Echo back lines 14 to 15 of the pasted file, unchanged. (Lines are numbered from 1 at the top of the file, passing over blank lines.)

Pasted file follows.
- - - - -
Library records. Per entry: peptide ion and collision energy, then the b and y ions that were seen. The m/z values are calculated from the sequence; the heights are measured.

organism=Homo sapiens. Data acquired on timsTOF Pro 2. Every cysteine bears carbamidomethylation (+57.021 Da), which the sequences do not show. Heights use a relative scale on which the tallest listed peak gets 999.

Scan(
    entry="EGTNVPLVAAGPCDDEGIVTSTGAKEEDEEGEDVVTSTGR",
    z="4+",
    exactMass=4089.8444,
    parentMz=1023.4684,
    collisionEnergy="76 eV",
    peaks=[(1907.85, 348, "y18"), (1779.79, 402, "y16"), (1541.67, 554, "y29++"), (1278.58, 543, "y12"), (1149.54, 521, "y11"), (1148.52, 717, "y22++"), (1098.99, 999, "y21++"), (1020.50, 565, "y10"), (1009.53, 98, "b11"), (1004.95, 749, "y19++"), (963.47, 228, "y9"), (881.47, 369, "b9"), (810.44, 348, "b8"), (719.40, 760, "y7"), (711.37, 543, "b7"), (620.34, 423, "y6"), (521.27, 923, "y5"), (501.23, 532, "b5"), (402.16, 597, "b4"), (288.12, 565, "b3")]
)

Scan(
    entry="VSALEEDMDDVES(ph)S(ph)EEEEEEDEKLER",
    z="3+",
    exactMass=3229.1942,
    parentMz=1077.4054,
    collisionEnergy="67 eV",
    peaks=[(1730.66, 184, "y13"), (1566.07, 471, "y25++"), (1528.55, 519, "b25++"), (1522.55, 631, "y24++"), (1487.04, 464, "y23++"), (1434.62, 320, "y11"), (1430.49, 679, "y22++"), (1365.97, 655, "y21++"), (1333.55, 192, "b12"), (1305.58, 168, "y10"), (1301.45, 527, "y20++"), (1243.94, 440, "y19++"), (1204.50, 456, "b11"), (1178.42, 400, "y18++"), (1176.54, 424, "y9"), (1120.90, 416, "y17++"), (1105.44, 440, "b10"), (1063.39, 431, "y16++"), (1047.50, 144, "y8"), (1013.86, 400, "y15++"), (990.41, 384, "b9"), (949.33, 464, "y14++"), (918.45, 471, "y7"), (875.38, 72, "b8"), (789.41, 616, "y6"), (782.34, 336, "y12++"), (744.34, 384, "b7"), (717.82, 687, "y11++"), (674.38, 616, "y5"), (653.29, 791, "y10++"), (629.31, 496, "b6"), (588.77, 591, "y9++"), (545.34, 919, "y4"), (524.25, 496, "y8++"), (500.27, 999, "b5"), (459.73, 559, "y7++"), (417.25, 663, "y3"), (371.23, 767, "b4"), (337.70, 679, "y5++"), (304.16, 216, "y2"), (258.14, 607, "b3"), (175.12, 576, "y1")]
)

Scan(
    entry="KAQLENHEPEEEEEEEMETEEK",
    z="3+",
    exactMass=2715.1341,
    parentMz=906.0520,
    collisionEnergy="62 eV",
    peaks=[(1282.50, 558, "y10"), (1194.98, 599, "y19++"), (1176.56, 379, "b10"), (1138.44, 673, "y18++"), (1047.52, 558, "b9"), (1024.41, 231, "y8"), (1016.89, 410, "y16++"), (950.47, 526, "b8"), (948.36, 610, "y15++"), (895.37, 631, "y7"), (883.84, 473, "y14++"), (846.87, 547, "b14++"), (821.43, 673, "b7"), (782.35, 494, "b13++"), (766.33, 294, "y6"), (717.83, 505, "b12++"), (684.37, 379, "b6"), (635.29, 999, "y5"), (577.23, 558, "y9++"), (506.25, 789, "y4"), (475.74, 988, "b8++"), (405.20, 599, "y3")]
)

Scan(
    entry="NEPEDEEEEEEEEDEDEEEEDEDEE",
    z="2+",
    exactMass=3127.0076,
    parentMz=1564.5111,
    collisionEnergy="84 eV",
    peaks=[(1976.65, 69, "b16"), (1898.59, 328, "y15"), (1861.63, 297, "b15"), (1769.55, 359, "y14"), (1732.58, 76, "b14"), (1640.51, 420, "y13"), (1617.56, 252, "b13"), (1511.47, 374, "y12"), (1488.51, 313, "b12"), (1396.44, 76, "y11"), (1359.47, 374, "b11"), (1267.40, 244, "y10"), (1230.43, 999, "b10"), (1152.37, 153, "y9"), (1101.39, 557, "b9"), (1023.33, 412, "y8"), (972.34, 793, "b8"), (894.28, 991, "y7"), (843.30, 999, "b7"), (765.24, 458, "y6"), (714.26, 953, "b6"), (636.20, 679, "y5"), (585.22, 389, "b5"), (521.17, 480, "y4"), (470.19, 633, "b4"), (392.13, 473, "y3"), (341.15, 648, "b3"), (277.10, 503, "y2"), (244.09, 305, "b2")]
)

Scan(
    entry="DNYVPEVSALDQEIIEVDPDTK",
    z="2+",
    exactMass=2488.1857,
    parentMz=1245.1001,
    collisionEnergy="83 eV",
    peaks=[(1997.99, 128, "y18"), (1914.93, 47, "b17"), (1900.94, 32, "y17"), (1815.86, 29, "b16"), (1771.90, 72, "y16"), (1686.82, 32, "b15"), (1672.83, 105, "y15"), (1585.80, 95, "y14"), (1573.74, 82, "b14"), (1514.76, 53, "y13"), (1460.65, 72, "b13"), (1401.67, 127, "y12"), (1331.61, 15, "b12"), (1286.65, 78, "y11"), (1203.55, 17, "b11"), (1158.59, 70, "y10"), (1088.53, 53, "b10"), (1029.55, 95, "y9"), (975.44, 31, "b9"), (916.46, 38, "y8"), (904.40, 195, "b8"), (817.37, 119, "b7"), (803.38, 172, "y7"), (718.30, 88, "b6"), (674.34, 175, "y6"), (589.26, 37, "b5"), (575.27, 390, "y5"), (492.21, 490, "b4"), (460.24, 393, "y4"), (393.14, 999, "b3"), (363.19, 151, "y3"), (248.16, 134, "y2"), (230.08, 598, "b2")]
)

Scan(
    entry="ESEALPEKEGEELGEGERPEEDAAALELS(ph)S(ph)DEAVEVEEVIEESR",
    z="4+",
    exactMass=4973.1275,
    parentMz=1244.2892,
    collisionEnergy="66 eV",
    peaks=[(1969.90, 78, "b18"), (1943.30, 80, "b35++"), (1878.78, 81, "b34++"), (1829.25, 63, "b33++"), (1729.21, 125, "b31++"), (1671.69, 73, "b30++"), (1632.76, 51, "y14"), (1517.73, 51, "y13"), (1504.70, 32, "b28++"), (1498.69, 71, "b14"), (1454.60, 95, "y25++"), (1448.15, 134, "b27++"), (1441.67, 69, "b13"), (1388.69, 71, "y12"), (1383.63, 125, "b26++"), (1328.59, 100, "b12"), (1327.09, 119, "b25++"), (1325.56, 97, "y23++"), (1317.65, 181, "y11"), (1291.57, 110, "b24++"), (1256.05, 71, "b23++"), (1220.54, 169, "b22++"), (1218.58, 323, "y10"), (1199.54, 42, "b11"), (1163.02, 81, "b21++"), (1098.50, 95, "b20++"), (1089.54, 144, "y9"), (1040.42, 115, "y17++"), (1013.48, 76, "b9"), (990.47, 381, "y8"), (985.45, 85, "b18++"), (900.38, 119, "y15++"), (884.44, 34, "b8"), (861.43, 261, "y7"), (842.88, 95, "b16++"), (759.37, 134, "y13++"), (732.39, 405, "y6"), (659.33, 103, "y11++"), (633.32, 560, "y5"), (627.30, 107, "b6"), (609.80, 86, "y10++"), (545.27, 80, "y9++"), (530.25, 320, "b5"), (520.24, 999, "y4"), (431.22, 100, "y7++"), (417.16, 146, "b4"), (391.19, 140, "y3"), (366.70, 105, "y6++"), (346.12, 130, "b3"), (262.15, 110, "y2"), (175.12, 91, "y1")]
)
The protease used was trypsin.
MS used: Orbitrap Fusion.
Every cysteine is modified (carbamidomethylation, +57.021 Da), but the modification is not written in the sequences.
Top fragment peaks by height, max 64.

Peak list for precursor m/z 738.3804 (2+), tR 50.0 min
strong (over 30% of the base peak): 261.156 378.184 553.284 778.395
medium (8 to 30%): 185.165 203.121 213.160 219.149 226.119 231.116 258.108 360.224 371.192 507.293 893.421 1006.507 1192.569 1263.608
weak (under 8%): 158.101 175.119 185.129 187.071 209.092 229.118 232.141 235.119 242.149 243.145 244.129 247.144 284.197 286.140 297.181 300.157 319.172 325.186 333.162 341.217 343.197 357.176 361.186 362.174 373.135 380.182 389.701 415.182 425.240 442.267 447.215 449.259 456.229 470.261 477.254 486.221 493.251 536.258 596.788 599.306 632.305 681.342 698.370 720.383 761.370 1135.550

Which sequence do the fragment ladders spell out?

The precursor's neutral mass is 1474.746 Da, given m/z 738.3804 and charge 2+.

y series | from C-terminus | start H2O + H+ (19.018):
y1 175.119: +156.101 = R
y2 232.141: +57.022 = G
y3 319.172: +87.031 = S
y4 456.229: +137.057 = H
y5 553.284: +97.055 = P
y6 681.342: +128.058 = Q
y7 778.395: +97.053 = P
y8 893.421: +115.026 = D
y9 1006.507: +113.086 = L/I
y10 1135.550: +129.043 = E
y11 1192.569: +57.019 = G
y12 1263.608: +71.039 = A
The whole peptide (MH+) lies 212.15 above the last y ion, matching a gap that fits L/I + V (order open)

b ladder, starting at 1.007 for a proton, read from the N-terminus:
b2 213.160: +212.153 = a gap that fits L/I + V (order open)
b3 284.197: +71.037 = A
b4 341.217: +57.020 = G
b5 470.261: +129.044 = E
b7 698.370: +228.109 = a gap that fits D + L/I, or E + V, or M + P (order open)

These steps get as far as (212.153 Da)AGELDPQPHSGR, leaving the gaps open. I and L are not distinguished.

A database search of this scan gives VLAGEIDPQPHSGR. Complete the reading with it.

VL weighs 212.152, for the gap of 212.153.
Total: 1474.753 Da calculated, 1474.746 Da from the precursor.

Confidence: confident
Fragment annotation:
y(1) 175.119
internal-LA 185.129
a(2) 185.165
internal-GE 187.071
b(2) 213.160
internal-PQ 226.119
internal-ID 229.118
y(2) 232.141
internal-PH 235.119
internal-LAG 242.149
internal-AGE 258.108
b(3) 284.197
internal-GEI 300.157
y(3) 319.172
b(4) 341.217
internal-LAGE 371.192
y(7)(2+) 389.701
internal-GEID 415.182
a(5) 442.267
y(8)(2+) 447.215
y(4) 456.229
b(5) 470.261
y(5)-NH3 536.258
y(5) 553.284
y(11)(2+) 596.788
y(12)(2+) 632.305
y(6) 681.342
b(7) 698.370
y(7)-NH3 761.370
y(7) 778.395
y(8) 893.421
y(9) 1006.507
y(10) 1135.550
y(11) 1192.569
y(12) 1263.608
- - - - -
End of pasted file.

    exactMass=3229.1942,
    parentMz=1077.4054,